EU Cyber Security Directive would burden business, government says
The proposed EU Directive for Network and Information Security would impose a £15.28m net cost to UK business per year due to increased security spending, the government estimates. The main affected groups would be the energy, health, transport and finance sectors, ‘information society enablers’ such as cloud services and social networks, and public administrations.
The Directive would introduce compulsory reporting of security breaches that have a significant impact on the provision of core services. The cost estimate does not include the cost of reporting incidents. However, in future years, security costs could drop dramatically as the security levels only need to be maintained rather than established.
The government received 97 responses to its consultation and received additional comments though seminars. ‘Stakeholders struggled to identify the exact impact that a mandatory reporting requirement would have – more information was required in regards to the reporting threshold’, the government says.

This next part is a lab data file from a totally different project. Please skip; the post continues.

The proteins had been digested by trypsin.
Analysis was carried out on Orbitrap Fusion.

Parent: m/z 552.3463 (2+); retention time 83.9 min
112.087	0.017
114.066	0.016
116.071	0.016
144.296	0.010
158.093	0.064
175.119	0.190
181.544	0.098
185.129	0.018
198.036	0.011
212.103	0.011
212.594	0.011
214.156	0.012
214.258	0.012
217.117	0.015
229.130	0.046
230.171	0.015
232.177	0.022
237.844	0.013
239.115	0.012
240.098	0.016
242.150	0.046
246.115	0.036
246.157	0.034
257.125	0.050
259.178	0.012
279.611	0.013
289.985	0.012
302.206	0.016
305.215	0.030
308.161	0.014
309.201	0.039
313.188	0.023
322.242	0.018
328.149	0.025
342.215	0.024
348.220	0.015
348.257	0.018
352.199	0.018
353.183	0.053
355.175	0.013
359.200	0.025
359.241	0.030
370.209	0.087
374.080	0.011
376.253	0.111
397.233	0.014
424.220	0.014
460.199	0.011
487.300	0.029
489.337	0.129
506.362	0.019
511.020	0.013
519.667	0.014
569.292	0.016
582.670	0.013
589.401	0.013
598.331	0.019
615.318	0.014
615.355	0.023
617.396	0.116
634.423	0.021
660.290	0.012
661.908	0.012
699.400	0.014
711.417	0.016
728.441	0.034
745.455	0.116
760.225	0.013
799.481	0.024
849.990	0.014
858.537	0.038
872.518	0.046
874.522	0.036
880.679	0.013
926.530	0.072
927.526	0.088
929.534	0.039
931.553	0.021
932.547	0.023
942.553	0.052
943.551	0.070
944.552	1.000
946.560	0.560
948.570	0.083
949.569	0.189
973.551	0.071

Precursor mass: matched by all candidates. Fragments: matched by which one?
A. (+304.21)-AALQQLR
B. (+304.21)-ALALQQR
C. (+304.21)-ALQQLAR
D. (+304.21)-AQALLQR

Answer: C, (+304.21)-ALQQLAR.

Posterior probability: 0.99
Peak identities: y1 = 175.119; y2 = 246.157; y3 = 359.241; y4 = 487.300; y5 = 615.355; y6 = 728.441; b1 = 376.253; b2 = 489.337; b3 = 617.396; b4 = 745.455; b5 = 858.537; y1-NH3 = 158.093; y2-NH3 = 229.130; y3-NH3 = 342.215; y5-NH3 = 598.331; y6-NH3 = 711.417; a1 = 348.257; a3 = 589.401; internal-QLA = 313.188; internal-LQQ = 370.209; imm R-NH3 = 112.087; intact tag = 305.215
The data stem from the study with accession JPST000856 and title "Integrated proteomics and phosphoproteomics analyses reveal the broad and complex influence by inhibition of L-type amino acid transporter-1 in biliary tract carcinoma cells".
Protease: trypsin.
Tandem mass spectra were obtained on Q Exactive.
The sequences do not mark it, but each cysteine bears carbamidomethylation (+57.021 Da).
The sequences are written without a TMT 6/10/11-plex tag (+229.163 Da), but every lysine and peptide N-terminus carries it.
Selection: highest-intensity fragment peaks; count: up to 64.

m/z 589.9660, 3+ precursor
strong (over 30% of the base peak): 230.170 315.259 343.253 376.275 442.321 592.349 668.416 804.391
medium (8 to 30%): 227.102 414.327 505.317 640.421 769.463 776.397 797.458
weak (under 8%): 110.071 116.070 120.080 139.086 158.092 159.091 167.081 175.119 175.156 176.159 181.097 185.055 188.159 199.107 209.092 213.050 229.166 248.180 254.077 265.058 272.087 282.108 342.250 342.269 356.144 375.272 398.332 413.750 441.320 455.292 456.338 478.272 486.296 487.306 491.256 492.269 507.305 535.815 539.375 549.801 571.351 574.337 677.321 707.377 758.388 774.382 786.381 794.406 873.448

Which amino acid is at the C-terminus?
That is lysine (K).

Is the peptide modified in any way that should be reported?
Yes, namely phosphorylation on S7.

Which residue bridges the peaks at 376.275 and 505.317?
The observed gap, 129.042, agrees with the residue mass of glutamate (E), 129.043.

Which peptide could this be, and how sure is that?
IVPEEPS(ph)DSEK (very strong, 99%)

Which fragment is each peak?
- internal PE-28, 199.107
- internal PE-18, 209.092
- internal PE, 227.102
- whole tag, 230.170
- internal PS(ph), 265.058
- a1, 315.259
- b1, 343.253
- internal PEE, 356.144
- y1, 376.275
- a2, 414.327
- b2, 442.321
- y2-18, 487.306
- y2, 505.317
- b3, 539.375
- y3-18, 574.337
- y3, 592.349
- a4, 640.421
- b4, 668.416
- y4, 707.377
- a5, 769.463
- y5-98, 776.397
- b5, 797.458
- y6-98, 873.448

The proposal’s reporting requirement, and that included in the draft EU Data Protection Regulation could put some organisations under a double duty in terms of reporting losses of personal data, unless the proposals are streamlined. Respondents to the consultation also noted that mandatory reporting could cover incidents that are already reported to the sector regulator.
Negotiations on the cyber security directive are ongoing in the Council of the EU, the European Parliament and the Commission. CERT-UK, the national Computer Emergency Response Team - the government’s response to cyber security threats - will be operational in early 2014.
See responses to the UK consultation, and an impact assessment.